Join Jeff Toister for an in-depth discussion in this video Empathizing with customers, part of Customer Service Foundations.
Empathy is an important customer service skill. It allows you to understand how a customer is feeling and use that insight to find ways to make them feel better. Of course, to really understand how a customer is feeling, you need to have had a similar experience, or at least be able to relate one of your own experiences to the situation. Sometimes empathy comes naturally. If you've been in the same situation as the customer you know exactly how they feel. Other times empathy is a bit more difficult. A hotel associate may never have traveled on business so she doesn't understand what it's like to arrive exhausted after a long day of client meetings.
A technical support rep may find it hard to relate to the frustration a customer feels because he can fix his own computer. A medical lab technician may have a hard time emphasizing with a patient's nervousness if she's never had blood drawn to test for a potentially fatal disease. You can still find a way to empathize with your customers if you've never been in their shoes. But you'll need to find an experience of your own that's relatable. I'd like to show you an exercise that can help you do this. You may want to download the worksheet to guide you.
Or, you can just take notes on a piece of paper. Start by thinking of a situation where a customer was upset. Why were they upset? For example, imagine a customer is upset, because they discovered an unexpected fee on their bank statement. There might be a mix of several emotions. Customers don't like to spend extra money, so the extra fee could cause an anxiety. The fee is an unpleasant surprise which could make the customer mistrust your bank. She may start feeling confused by the fine print when she tries to understand the fee and why it was charged.
The customer might even be irritated if she has to change her spending and saving habits to avoid incurring the fee again in the future. That's a lot of emotions. The next step is to think of a situation where you had a similar feeling. Think about how you felt. If we look at the bank example, the bank teller might think about a time when he was charged an unexpected fee. It may not have been on his own bank statement, but perhaps it happened with his cable bill or maybe his cell phone provider. Recollecting that experience could help the teller understand the negative emotions associated with an unexpected fee.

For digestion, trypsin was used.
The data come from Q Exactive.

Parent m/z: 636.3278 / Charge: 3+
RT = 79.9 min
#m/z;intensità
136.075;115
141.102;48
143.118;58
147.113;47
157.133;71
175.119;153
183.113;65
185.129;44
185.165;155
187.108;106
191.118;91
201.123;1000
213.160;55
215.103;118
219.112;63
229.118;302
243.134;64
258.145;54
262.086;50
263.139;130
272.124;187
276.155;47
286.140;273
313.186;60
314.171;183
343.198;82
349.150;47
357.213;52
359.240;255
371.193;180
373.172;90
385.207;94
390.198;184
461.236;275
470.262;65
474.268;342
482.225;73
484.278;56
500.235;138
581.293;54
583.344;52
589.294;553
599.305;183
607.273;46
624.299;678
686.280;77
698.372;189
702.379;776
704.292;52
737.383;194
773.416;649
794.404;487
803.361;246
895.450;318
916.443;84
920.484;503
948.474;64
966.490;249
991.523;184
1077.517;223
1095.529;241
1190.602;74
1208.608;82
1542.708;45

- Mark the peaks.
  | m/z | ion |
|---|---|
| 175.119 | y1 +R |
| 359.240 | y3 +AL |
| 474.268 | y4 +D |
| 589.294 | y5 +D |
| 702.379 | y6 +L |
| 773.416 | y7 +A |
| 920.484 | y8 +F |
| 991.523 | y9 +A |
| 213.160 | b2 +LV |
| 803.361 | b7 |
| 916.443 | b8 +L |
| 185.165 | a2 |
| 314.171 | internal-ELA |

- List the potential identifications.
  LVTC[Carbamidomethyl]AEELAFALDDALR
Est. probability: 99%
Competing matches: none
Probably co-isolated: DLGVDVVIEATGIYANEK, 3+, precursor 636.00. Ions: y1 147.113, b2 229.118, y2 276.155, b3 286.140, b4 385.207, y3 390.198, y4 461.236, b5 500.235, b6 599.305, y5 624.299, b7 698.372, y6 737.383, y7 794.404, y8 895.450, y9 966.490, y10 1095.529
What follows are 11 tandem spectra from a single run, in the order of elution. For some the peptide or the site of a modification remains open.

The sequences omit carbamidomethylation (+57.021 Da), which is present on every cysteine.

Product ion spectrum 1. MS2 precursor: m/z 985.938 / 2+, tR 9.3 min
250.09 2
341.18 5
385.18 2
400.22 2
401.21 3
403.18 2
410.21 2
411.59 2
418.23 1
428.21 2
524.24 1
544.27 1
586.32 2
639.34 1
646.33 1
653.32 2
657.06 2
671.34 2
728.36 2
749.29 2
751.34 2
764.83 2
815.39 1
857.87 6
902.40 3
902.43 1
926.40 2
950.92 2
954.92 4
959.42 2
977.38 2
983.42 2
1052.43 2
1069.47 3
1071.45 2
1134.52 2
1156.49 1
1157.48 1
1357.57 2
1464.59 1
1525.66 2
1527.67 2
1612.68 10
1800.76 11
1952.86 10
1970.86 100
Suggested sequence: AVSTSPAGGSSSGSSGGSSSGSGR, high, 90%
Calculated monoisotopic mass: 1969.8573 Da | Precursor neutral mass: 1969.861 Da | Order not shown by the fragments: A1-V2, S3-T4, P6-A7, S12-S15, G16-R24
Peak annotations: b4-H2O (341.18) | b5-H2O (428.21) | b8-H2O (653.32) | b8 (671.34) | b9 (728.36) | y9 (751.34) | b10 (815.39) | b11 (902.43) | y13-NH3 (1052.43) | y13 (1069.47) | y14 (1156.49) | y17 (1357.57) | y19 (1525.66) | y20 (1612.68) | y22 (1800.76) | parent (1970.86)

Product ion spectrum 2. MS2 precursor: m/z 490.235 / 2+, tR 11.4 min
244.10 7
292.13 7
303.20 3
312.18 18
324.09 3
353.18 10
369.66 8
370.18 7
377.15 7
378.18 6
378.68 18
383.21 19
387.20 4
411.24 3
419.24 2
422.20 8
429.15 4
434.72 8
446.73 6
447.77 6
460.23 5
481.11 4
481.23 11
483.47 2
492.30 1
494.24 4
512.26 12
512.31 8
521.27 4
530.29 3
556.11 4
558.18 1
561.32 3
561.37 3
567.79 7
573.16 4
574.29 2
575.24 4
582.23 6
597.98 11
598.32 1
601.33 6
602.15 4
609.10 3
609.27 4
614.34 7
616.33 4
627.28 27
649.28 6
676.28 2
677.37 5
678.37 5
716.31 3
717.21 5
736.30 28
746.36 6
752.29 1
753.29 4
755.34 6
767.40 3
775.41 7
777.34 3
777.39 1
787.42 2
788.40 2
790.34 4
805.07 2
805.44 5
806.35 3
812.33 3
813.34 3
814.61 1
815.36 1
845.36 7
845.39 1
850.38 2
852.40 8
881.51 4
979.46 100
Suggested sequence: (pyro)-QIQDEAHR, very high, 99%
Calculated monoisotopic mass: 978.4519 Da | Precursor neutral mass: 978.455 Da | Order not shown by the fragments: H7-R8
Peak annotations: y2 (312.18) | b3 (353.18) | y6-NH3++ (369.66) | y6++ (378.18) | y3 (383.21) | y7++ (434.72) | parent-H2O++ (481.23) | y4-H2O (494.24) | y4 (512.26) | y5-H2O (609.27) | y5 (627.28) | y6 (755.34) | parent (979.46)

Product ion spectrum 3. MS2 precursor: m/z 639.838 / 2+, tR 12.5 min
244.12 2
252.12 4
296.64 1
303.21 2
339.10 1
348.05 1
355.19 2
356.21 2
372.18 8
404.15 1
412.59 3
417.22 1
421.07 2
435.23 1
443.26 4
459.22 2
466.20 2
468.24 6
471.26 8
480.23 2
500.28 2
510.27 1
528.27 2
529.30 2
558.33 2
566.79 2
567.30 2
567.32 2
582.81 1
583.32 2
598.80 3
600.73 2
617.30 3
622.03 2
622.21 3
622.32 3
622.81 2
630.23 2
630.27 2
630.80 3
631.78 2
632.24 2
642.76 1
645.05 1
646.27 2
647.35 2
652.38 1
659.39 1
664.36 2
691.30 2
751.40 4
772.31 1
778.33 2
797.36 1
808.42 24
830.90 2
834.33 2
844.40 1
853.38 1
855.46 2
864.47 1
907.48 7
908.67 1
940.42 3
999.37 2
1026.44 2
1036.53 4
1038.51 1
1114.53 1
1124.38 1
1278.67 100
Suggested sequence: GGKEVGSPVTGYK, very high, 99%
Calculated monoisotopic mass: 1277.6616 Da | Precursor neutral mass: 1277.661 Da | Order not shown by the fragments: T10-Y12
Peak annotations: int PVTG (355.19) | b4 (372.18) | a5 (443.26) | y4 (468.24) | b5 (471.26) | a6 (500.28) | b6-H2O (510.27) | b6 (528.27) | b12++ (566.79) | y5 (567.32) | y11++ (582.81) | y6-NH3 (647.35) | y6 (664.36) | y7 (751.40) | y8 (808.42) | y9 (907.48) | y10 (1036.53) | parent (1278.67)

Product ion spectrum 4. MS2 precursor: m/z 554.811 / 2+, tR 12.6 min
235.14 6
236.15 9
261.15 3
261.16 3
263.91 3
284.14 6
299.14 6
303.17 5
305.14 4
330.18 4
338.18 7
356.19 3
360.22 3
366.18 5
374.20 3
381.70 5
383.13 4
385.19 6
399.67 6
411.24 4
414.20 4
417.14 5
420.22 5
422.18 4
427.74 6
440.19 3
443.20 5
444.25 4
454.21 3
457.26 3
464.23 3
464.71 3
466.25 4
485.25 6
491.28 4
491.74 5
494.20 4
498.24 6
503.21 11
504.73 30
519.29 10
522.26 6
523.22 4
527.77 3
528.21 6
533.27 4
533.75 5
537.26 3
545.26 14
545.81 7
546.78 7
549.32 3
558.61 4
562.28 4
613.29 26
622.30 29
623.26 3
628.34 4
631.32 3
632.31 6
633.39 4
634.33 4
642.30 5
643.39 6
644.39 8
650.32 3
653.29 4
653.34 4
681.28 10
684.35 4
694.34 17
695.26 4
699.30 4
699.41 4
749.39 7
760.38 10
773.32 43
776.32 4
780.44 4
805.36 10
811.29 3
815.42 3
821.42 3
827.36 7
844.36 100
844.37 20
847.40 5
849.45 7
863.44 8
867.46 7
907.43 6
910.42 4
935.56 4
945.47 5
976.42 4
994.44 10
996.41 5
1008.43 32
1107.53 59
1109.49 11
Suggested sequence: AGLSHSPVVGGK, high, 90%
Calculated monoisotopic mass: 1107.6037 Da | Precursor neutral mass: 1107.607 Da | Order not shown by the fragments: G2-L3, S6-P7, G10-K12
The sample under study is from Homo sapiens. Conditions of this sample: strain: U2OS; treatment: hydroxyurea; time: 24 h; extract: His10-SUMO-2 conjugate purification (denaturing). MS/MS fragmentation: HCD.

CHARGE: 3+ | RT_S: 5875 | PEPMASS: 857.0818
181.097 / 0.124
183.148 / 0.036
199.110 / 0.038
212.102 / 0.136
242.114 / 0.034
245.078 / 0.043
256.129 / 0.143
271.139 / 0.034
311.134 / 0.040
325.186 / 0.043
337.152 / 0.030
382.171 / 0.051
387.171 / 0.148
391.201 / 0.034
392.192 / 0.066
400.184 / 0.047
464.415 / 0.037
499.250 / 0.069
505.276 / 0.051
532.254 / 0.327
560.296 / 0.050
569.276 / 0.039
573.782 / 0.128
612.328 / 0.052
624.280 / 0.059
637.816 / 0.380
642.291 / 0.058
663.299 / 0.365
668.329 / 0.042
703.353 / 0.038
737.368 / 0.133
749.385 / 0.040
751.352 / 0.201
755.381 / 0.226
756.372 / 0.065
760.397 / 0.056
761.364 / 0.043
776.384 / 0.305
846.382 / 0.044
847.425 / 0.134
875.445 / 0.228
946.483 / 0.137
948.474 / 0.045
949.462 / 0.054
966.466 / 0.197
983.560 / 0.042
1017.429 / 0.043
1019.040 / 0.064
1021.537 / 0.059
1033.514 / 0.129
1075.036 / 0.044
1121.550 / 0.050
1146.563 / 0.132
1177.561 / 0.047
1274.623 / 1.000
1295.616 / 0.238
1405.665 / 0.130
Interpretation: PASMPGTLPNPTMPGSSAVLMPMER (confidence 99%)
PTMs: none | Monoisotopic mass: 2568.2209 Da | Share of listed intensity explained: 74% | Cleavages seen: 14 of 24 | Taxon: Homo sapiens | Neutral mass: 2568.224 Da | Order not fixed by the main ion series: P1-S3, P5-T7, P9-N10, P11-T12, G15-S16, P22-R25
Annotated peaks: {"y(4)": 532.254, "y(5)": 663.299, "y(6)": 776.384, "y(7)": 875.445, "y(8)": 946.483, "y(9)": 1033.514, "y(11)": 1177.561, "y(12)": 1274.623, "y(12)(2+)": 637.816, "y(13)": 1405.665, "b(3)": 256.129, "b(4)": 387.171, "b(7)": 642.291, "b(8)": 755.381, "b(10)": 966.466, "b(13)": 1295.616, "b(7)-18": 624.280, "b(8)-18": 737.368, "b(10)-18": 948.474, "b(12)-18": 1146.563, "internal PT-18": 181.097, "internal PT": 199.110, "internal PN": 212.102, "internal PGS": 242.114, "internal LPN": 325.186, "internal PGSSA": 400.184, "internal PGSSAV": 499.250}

Even if the fee, itself, is small, the feeling surrounding it might be intense. The final step is to think of ways you can demonstrate empathy to your customer. Showing your customer you understand how they feel can validate those feelings. You want them to believe that you're there to help. The bank teller might empathize by listening carefully to the upset customer. And then acknowledging the unpleasant feelings that come with an unexpected fee. I can understand. Nobody likes to see an unexpected fee. The teller could also provide suggestions to help the customer avoid the fee in the future.
This product education can help restore confidence in the bank and help the customer feel like the bank is not trying to take advantage of her. If the bank's policies allow it, the teller may also choose to reverse the fee as a goodwill gesture. There are a couple of things you should always keep in mind when using empathy with your customers. First, expressing empathy is separate from solving your customers rational needs. The bank teller in my earlier example might not have the authority to reverse the fee. Or perhaps a situation really does warrant the charge. That doesn't mean he can't empathize with the customer in an effort to make her feel better.
Second, empathy must be sincere. There is a world of difference between someone sincerely saying. I'm very sorry that happened. And saying I'm very sorry that happened. Finally, we all have our own feelings too and it can be difficult to empathize with a customer when we're concerned about ourselves. Let's say you've had a long day and have a splitting headache. You're tired and all you can think about is going home and crawling into bed. The very next customer you serve may need your empathy to feel better.
But it will be hard to do if you're concentrating on your own needs. Empathy isn't always easy but it's one of those skills that's often the difference between good and outstanding customer service.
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- What is outstanding customer service?
- Identifying your customer
- Creating a customer service vision
- Enhancing likability in person, over the phone, and via email
- Actively listening to customers
- Going the extra mile
- Taking ownership of problems
- Diffusing angry customers
- Using data to evaluate and improve your customer service<br><br>
- The PMI Registered Education Provider logo is a registered mark of the Project Management Institute, Inc.